First, escalation is a bargaining process. Modern discussions about competition, much like their Cold War predecessors, see gray zone campaigns and the crises they generate as bargaining processes.27 States seek to alter adversary behavior short of war and use escalation—from shows of force to cyber operations—as a means of determining their rival’s level of resolve.28 This interactive process is subject to larger social, psychological, and institutional effects that can create self-reinforcing feedback loops and, in the right combination, a runaway train to war.29 As a result, most scholarly treatments on escalation focus on the conditions likely to produce dangerous threat spirals, inadvertent escalation, or chain reactions that change the character of a foreign policy crisis and lead states down a dangerous path to war.30
Second, escalation involves threats that help states forecast the costs and risks at stake in a crisis. In early game theory work, escalation was often treated as variants of a threat game.31 Players, whether individuals or great powers, select between a set of finite choices given imperfect information about what the adversary will do and calibrate their actions accordingly. These moves can stabilize interactions putting a cap on escalation.32 That is, rational actors seek an equilibrium balancing threats with the risk of initiating costly conflicts. Actors tend to base their decision on estimates of the other parties’ cost tolerance, how much pain they will endure, or advantages they will lose to achieve a demand. Consistent with literature on issue salience, this cost tolerance is what determines escalation dynamics.33 High escalation cost tolerant states will assume risk and absorb pain to force an adversary to back down during crisis bargaining. The challenge is that cost tolerance is private information, making it difficult to gauge the optimal response during a crisis. States may be bluffing, or they may be willing to assume high costs associated with retaliation.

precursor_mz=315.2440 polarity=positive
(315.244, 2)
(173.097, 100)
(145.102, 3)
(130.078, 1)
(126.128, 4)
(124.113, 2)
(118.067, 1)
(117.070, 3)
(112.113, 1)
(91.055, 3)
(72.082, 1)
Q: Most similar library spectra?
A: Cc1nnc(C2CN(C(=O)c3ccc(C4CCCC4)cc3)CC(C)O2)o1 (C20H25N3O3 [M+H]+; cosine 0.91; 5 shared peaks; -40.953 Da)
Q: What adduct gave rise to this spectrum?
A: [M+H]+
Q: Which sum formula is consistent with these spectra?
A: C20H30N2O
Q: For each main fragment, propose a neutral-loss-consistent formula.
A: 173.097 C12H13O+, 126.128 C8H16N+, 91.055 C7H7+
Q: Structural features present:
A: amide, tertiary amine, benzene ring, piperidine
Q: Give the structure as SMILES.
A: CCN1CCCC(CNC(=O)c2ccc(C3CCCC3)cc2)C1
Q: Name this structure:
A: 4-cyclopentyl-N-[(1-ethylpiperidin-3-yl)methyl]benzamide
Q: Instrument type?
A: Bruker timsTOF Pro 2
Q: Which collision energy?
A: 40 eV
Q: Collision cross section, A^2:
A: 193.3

Third, escalation is driven more by perception than the balance of military power. In studying escalation as part of crisis bargaining, scholars tend to differentiate between structural and decision-theoretic factors that shape how actors respond to perceived threats as well as between accounts that focus on current crisis decisionmaking or prevailing reputations.34 The decision to escalate is either a question of underlying structural conditions like the balance of power or related to iterated decisionmaking under imperfect information linked to reputations and what states assume the other side will do.35
Most literature sees decision-centric processes—how state leaders and their advisers perceive the situation and make decisions—as the dominant attribute shaping how a crisis unfolds and its overall escalation potential.36 In particular, there are also unique cognitive dynamics that can skew how foreign policy decisionmakers calculate escalation risks.37 First, deferring decisions is common when confronted with multiple response options.38 Second, high-stakes decisions, such as whether or not to confront a nuclear-armed state, are prone to deferral.39 These decision deferral dynamics imply that leaders may respond to gray zone campaigns with options that help them push escalation risks into the future. This deferral can cause unchecked adversaries to become more hostile and amplify inadvertent and accidental escalation risks.40
Our Approach: Use Crisis Simulation and Experiments to Evaluate Risk Attitudes